The Events of the Coming Year (Samir Zikra, 1986) picks up its narrative as Munir, a budding Syrian composer, returns to Damascus from his prolonged study sojourns in Moscow, Paris and Rome. In near-fruitlessly pursuing his endeavour to galvanize a “contemporary Arabic music”, Munir bears the weight of what the film’s director labels “our contemporary cultural crisis”. This is a two-fold problem. Firstly, it encompasses the difficulty of assimilating competing values drawn from home as well as overseas. Secondly, it weathers the disadvantages of infrastructural provision that is inadequate to aiding such scholars in successfully pursue creative careers once back home. Like Munir, and countless other cultural workers, Samir Zikra was trained at government expense in the then Soviet Union. As such, the movie opens up a number of debates about the geo-politics of international educational exchange and influence, the kind that instigated not-for-profit state-run artistic organizations in Syria that are, perhaps paradoxically, primarily nationalist in flavour. That these can now no longer rely on second world support is a pressing concern for all those working in such sectors, yet socialist-inclined working conditions still prevail. Films like The Events of the Coming Year, of which there are a fair few from Syria, contribute to and prompt urgent debates on the nature of post-colonial nationalist culture, how, practically, this can be achieved and the means by which they might (or might not) be disseminated, both within the country and further afield.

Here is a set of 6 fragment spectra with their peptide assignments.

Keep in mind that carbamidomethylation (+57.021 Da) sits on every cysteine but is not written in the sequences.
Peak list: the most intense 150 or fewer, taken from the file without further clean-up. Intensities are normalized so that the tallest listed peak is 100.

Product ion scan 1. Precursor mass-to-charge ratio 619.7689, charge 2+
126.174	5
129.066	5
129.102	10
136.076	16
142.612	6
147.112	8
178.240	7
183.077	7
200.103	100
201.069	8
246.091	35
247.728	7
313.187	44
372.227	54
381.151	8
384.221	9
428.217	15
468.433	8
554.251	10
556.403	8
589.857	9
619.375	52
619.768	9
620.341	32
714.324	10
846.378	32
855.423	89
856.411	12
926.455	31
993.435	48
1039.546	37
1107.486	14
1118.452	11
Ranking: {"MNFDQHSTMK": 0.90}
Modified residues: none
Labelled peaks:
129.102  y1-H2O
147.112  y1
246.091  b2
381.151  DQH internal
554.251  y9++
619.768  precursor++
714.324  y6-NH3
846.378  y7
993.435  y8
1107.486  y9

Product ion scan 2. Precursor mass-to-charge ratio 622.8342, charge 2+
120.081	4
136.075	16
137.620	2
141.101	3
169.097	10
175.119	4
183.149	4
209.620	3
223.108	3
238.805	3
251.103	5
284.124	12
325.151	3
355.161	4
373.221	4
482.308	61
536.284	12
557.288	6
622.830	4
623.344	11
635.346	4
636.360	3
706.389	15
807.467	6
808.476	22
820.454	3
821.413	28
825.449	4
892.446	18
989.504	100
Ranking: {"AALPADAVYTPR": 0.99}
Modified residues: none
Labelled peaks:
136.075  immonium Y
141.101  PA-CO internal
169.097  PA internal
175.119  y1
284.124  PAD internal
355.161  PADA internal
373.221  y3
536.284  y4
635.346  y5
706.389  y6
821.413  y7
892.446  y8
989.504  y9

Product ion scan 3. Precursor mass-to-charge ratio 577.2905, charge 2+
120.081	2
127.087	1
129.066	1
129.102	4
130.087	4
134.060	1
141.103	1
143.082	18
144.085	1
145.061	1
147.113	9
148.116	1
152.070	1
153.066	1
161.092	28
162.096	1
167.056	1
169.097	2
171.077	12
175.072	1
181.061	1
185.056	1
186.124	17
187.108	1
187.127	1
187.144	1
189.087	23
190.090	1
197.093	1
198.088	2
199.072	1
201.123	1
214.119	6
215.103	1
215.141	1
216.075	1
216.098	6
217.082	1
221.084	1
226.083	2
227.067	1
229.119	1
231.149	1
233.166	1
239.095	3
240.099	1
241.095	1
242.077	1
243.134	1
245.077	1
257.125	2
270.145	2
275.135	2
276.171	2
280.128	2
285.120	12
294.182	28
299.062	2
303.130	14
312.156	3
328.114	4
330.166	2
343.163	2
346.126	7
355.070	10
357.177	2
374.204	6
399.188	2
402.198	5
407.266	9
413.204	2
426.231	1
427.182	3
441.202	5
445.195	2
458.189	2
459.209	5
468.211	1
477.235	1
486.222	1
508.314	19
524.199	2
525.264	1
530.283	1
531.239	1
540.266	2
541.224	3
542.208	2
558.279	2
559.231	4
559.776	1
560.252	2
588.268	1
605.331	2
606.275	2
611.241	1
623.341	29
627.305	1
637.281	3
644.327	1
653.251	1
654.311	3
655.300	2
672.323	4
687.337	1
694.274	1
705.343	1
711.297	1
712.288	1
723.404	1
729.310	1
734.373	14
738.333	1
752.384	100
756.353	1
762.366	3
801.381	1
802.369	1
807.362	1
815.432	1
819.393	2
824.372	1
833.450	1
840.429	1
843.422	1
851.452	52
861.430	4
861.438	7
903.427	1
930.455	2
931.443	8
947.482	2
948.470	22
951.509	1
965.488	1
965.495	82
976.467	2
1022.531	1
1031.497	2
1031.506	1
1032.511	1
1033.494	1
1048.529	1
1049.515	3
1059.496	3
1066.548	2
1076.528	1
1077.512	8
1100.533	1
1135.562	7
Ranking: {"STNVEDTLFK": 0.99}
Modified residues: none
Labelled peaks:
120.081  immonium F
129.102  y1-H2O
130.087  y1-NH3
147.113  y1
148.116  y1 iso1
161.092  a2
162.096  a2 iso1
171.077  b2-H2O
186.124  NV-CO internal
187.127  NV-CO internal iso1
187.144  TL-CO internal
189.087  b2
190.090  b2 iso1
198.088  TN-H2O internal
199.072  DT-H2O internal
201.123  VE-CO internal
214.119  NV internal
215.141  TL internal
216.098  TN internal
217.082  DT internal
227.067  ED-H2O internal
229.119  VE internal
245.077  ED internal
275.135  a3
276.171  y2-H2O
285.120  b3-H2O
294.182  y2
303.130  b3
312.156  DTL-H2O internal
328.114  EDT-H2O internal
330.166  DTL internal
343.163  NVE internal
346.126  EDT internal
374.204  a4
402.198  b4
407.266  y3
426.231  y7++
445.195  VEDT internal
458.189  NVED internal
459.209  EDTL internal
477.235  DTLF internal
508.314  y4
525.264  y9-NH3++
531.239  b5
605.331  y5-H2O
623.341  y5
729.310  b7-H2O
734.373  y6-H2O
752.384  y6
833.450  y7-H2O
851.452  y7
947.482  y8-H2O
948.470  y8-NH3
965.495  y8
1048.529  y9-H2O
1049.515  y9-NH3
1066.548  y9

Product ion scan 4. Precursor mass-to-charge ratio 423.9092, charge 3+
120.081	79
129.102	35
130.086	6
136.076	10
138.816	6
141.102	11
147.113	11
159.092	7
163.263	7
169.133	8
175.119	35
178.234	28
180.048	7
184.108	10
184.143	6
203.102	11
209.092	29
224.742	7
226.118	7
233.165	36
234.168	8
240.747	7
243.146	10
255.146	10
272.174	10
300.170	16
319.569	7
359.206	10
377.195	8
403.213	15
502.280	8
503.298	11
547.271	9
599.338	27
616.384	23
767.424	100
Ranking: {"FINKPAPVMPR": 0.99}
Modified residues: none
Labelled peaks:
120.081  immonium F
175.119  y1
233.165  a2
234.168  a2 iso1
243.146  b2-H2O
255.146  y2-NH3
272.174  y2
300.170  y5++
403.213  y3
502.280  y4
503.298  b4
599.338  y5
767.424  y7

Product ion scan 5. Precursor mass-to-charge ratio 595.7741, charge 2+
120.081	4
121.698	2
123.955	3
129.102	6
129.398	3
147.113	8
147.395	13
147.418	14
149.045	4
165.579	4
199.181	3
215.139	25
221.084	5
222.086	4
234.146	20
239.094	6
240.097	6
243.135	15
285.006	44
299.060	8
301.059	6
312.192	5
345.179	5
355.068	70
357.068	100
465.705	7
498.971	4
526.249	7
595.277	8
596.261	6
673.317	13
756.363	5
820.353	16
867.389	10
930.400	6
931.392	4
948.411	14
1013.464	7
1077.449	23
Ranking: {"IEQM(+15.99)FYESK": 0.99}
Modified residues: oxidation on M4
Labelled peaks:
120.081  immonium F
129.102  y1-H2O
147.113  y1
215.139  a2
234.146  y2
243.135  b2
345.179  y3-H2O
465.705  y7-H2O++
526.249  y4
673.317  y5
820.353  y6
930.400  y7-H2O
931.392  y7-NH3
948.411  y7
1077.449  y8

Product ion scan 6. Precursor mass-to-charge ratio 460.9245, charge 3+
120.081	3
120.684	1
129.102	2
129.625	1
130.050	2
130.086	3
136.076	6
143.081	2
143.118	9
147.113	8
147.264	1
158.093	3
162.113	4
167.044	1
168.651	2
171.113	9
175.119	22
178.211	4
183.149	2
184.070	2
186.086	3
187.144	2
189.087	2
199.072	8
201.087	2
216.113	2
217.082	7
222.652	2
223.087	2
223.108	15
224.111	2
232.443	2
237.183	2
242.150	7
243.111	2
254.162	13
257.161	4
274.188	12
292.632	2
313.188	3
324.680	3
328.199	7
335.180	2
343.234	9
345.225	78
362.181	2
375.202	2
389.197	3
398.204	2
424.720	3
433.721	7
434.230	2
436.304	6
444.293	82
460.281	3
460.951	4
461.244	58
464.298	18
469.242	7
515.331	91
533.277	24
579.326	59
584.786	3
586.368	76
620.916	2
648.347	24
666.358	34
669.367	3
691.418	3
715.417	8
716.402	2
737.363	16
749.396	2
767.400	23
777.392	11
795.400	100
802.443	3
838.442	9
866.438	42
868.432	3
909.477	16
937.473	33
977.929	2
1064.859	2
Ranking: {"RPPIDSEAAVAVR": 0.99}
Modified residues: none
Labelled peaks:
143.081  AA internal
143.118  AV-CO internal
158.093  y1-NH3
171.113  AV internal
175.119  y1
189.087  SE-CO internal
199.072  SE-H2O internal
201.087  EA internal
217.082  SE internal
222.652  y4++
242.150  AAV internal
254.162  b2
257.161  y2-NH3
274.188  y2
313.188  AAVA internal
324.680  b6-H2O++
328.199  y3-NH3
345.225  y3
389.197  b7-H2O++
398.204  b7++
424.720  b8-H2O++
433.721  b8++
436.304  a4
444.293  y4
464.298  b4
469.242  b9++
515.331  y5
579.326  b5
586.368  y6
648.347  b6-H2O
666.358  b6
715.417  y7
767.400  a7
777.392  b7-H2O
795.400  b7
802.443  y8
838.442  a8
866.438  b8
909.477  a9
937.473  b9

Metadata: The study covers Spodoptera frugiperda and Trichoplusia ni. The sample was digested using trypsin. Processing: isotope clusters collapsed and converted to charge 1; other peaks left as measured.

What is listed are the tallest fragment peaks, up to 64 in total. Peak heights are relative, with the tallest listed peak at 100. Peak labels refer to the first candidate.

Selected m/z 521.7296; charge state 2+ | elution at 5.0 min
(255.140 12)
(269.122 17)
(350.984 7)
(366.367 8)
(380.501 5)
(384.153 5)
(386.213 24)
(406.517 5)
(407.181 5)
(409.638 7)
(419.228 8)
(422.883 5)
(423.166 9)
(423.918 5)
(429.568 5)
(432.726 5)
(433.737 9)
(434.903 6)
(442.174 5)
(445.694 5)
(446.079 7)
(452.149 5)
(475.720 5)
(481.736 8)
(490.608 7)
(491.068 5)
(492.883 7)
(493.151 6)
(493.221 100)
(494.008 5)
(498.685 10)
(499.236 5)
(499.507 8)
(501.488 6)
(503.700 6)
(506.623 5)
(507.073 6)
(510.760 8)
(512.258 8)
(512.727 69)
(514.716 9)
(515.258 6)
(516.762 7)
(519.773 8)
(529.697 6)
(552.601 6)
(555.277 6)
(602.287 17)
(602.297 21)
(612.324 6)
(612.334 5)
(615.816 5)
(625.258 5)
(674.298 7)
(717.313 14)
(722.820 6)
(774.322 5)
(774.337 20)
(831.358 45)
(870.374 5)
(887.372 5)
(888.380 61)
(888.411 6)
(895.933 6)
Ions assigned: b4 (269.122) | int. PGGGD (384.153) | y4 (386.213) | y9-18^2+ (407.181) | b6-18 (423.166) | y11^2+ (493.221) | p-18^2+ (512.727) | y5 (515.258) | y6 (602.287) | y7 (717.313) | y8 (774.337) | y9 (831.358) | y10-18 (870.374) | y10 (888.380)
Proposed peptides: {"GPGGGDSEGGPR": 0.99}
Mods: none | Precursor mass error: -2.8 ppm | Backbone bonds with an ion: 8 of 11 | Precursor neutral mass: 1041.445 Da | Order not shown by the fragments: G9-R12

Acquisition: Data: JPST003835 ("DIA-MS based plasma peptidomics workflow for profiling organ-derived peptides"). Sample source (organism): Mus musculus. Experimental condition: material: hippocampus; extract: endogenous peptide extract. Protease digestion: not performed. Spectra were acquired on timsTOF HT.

Nacim Pak (University of Edinburgh)

Exploring the Overlooked Diversity of Beyzai’s Filmmaking Styles
Beyzai has often been stereotyped as producing a particular type of film, one that is rooted in the cultural traditions of Iran. This has usually led to the conclusion that his films are inaccessible to viewers unfamiliar with these cultural aspects. However, this is limited to a very restricted reading of Beyzai’s works, one that reflects the scope of the study more than Beyzai’s style of filmmaking.

This paper is divided into two parts. In the first section, I will study Beyzai’s use of the traditional performing arts in film. I will particularly look at how his films provide a new medium of expression for the dying traditional arts, particularly in the face of increased pressures on many of the popular practices in the Islamic Republic. As such, I will demonstrate how some of Beyzai’s film can be regarded as a reservoir of the Iranian cultural memory. In the second section I will study a few of Beyzai’s pre-Revolutionary films as examples to demonstrate how his films present the quotidian details of Iranian society.

Kamran Rastegar (Tufts University)

Scoring the Checkpoint: Reflections on the Practice of Composing Music for Palestinian Films
This presentation draws upon personal experiences of soundtrack composition for Palestinian fictional and documentary films, by reflecting on choices made and strategies employed in scoring these cinema works. By focusing on a paradigmatic and often traumatic setting for much of Palestinian cinema – the checkpoint – this presentation explores not only my own final choices in setting music to scenes set at checkpoints or the separation wall, but also comparing my choices to those made by filmmakers/soundtrack composers for other Palestinian films.